This study presents a series of sensitivity analysis on parameters of lab-scale bonded particle model using Plackett-Burman experimental design method. Sensitiveness of model parameters on the several selected macroscopic responses of a particle assembly model are quantified, e.g. uniaxial compressive strength, Young's modulus, Poisson's ratio, ratio of compressive to tensile strength, and friction angle. Results indicate that among the 10 model parameters, parallel-bond radius multiplier which is related to – in a petrophysical sense – cementation between rock grains exhibits significantly positive effect on strength and Young's modulus, whereas negative effect on Poisson's ratio and the ratio of compressive to tensile strength. Results presented provide information on how one could calibrate the model parameter with minimum number of trial. Furthermore, results are to be later used in optimization of the model parameters such as presented in the earlier study by Yoon (2007).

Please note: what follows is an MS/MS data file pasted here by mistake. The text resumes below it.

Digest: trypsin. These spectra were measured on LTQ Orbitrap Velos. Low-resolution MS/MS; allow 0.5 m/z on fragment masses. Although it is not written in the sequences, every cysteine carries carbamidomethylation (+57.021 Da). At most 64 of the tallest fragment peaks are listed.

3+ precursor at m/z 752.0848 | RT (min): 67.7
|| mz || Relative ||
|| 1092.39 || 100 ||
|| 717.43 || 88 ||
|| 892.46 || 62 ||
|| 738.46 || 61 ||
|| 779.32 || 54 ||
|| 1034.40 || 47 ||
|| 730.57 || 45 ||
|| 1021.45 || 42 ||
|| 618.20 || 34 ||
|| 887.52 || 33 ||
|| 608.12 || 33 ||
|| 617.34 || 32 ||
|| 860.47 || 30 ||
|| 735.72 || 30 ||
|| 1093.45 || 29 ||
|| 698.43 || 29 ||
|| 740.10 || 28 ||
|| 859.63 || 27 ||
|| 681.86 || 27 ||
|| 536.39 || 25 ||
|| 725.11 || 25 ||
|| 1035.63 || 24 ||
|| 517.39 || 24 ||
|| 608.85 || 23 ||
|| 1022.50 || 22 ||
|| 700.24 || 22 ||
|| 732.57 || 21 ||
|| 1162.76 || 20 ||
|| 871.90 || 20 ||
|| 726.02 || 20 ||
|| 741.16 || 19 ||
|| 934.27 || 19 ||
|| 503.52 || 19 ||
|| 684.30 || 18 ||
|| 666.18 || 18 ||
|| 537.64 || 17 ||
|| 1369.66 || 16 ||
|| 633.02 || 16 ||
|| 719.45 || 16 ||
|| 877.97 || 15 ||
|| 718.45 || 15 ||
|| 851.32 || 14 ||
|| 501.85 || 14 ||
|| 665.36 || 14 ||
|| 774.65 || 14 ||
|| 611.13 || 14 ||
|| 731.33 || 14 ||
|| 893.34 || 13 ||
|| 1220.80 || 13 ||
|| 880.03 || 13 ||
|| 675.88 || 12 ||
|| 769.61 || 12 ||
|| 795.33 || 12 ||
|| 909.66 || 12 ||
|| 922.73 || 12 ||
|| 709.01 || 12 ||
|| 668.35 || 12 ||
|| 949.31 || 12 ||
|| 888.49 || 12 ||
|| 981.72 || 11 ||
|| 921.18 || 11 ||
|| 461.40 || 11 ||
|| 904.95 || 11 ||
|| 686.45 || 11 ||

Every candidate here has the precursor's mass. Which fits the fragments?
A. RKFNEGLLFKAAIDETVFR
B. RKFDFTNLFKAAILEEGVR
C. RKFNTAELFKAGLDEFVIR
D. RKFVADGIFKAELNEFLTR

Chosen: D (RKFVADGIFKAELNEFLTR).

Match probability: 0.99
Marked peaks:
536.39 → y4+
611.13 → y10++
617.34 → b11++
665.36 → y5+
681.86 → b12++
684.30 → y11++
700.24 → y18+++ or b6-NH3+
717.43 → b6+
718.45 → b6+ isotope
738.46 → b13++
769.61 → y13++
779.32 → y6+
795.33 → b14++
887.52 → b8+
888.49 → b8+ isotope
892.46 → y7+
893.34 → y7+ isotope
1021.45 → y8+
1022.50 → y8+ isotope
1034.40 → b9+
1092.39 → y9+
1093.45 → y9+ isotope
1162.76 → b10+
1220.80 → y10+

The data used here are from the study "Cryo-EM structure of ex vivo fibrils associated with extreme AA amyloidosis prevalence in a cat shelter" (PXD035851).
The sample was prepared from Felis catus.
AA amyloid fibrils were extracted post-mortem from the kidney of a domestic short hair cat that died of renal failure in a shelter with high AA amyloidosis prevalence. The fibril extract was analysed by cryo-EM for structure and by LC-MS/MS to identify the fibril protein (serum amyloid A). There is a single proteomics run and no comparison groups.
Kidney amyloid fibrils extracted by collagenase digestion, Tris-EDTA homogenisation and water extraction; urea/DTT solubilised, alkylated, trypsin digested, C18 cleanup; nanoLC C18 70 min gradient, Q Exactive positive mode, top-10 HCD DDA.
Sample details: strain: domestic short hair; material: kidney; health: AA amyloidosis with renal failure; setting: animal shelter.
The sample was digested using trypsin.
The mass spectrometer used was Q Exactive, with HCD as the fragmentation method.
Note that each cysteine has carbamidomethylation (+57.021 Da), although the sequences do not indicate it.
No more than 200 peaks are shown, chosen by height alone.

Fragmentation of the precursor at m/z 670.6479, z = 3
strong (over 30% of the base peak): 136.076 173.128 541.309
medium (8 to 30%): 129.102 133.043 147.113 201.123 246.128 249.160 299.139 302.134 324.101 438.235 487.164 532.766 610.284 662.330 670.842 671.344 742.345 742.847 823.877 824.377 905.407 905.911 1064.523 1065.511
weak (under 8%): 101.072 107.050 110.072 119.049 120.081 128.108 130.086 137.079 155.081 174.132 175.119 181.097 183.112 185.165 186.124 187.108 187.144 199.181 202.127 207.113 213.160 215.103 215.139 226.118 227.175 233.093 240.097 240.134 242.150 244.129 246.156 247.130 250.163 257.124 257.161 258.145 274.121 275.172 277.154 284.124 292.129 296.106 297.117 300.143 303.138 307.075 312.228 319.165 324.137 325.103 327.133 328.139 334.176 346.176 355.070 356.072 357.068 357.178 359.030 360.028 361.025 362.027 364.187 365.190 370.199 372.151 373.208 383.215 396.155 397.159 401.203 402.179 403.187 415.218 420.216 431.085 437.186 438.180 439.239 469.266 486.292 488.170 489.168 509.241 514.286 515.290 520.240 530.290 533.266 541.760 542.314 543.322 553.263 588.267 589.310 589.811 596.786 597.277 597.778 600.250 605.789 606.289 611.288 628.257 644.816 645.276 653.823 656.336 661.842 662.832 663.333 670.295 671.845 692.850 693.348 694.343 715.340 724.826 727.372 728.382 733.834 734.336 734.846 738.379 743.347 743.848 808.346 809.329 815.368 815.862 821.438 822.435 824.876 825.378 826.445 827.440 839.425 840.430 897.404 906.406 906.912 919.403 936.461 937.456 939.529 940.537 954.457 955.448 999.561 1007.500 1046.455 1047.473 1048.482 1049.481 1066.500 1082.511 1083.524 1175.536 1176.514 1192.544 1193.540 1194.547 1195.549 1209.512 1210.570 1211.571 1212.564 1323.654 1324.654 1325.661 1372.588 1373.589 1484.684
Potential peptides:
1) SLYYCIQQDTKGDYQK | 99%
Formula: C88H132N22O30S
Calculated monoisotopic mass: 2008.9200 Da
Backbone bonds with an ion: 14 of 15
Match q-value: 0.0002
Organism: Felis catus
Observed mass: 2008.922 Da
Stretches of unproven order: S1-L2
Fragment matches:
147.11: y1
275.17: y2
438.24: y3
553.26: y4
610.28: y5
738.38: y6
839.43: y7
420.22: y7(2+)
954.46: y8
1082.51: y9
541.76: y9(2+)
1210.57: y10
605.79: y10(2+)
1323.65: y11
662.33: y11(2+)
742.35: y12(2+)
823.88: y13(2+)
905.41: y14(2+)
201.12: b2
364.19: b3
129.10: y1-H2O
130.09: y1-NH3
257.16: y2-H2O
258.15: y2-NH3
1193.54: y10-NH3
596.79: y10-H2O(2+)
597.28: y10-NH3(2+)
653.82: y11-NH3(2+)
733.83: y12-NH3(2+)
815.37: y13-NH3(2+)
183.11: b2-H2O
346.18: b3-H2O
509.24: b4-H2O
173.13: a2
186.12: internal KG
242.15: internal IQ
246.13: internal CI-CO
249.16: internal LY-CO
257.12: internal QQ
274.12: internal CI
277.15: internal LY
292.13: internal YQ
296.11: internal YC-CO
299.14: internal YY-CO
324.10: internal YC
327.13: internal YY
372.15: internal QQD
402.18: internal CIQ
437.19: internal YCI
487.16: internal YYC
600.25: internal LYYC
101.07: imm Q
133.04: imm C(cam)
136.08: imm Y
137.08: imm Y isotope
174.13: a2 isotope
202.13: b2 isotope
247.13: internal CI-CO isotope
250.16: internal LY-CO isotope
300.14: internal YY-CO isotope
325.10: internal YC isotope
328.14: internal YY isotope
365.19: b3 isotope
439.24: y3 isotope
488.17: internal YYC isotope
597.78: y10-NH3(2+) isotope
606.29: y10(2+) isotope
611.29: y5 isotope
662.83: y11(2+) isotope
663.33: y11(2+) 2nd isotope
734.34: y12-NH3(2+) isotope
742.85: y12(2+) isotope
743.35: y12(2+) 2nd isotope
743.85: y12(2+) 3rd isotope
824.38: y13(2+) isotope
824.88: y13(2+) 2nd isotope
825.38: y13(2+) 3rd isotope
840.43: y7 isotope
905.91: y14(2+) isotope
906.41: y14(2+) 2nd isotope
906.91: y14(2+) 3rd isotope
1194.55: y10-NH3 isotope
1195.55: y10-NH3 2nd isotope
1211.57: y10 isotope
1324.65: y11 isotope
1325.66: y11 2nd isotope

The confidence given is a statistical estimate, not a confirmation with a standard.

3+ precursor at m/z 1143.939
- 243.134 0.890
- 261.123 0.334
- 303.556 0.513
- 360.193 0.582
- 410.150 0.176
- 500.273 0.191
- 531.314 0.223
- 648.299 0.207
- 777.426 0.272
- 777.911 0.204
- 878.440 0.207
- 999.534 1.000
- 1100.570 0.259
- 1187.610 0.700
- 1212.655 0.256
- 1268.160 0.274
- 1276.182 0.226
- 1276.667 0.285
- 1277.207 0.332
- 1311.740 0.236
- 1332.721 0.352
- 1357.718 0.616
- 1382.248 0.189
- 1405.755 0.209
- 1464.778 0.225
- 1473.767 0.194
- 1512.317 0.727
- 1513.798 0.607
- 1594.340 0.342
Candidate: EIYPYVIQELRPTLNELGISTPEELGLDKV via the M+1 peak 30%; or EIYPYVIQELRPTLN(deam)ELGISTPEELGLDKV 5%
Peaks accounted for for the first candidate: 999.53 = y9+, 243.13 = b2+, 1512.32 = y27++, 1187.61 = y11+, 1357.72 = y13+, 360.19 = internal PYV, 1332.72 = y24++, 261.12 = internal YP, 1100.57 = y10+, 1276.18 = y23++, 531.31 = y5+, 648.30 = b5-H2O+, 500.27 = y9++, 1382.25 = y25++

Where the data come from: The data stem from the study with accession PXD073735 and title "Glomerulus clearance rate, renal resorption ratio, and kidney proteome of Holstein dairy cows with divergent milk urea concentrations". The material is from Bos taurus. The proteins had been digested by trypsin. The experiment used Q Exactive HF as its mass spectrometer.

This study presents a series of sensitivity analysis on parameters of lab-scale bonded particle model using Plackett-Burman experimental design method. Similar approach has already been developed in an earlier study (Yoon 2007). The present study applies similar approach to a more complicated contact model for applications with PFC modelling. The parallel-bond model has been, up to now, known as a better contact model for simulation of rock behaviors. Its distinct advantage over the contact-bond model investigated in the earlier study is that cementation effect between the particles is considered, which better mimics the physical rock structures where grains are cemented by the diagenesis. Simulations of rock behaviors by Particle Flow Code 2D and 3D (Potyondy & Cundall 2004) with parallel-bond model exhibited better match to soft and sedimentary rocks (Jong 2005) and crystalline hard rock like granite (Park & Song 2009; Potyondy & Cundall 2004; Cho et al. 2007) compared to the contact-bond model.